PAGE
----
I'm looking at buying a refurb Pioneer along with what I think is a very good subwoofer. It's $200 right now, but I think that's actually a sale price (instead of setting an MSRP of $1000 and selling it for $300), because amazon is selling them for $600. Am I right about that, and would that be a good setup?
(Also, in terms of wiring, the Kefs would be hooked though speaker wire and the sub would use an... RCA cable, right? Would I have to buy the RCA cable, or would it come with that?)

Anyways, thank you SO much for your time and for helping a lost noob who wants to be an audiophile but doesn't know where to start.


"How did I not screw myself by buying a sound card? From what you're telling me, it sounds like I would get equal if not better sound by sending HDMI to a receiver as using S/PDIF from the sound card." Sound cards have their advantages but what you're using it for since the receiver you might be purchasing and you have the Astro 40s. My big beef with sound cards is they need to go for high quality analog, HDMI and optical(at least in terms of SPDIF is limiting).

"The music that I'm listening to is a mix between FLACs and 320 kbps streaming from Spotify. I'm sorry though, I think you may have misunderstood me - I'm not trying to cheap out in terms of music (though my budget isn't huge) - I'm new to the world of audiophilia, and completely lost as to what I should be looking for."

Streaming music and FLAC(is pretty good) are still aren't the best in terms of musical quality. Digital can be great with the right equipment(along with analog). Analog is a pure signal not tainted by any DACs. I would read up on digital vs analog. Both have advantages and disadvantages. Streaming has inherent disadvantages but I listen to streaming music on Shoutcast.com, LastFm and etc. So there isn't anything wrong with that.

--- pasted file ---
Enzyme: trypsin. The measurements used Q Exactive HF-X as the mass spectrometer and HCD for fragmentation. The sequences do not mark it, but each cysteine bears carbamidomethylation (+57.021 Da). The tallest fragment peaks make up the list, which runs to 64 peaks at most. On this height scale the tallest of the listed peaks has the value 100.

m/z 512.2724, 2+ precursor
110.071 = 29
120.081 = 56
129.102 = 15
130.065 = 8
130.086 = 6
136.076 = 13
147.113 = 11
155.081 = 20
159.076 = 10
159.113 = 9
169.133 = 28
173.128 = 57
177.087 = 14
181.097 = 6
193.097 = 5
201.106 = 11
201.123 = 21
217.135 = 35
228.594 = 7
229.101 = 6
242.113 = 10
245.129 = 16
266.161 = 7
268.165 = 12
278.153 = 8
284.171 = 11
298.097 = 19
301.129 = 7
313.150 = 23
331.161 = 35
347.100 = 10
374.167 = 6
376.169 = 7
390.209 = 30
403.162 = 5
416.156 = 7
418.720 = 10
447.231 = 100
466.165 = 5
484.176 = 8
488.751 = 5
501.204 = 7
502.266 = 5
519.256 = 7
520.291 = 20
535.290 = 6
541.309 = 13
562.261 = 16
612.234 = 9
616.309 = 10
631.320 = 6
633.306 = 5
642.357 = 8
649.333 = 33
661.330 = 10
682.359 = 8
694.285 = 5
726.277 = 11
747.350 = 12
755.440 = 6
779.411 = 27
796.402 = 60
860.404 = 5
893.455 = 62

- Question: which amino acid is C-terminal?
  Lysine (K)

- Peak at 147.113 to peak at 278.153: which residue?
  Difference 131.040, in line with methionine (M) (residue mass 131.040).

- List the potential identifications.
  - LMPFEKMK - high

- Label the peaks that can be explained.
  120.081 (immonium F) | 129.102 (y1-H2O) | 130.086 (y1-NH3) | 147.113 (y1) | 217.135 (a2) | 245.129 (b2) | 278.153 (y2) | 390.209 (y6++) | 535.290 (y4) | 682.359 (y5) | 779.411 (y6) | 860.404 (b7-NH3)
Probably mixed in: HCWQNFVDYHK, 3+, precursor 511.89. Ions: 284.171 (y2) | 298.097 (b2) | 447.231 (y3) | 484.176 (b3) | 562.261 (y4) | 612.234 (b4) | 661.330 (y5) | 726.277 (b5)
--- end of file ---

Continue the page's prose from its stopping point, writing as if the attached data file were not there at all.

1/2: IF you run the HDMI from the motherboard or video card to the receiver(or separates) the sound card will do nothing. For the Astro's it might help in a cleaner sound(higher S/N ratio) using the optical from the sound card but the Astro's mix amp will be doing the processing. Gaming sounds aren't really high fidelity but you want great spatial(discrete) sounds for gaming.

3: On the old receiver, I haven't been able to find a manual or a picture of the back for hook ups.(can't find an image or manual) But if anything, it can work as an amp maybe down the road. The advantages of having separates is; think of a pre amp(a basic pre amp is just a volume control and depending adds other stuff) like your mobo(adding sound cards, vid card and etc) and you can add various amps, tuners, surround processors, turntables and etc to your system. It makes swapping stuff out cheaper in the long run. Plus the components are better quality, amp in receivers are generally sub par. Nothing wrong with receivers but I prefer separates. It just gives you more options . For your budget, unless you have a good independent stereo store around that sell new/used, the Receiver you linked to looks ok.

4: The Kef Coda IIIs are considered floor, bookshelf speakers or on a stand in that time period. Kef makes good speakers and I wouldn't have a problem using them(in other words, pretty dang nice speakers and a keeper for future projects). A sub would be helpful since the lower bass are not great but with the Velodyne link you provided, it should work well.

The Velodyne(they make good speakers) sub for 200.00!!! looks like a good purchase, the receiver looks fine too.

On the hooking them up, look at the sub manual. But basically since the sub is powered, it can do the crossover functions if you want it to. You have some options but the Kefs and this sub will make a good 2.1 speaker system. In terms of setup you have to make a decision on the whether the sub makes the crossover on the receiver(or separate) or the sub. Since receiver amps are generally not very good, I suggest letting that sub use it amp and let the receiver power the Kefs. Just refer to the sub manual and it will explain it.

PS: The old sub, I would play around with it and maybe check out DIYaudio.com and post what you have.
PSS: I can't emphasize enough about hitting up a local indie stereo store looking for used stuff. Great values and listening before you buy plus full trade in value.

Happy listening, the Prisoner...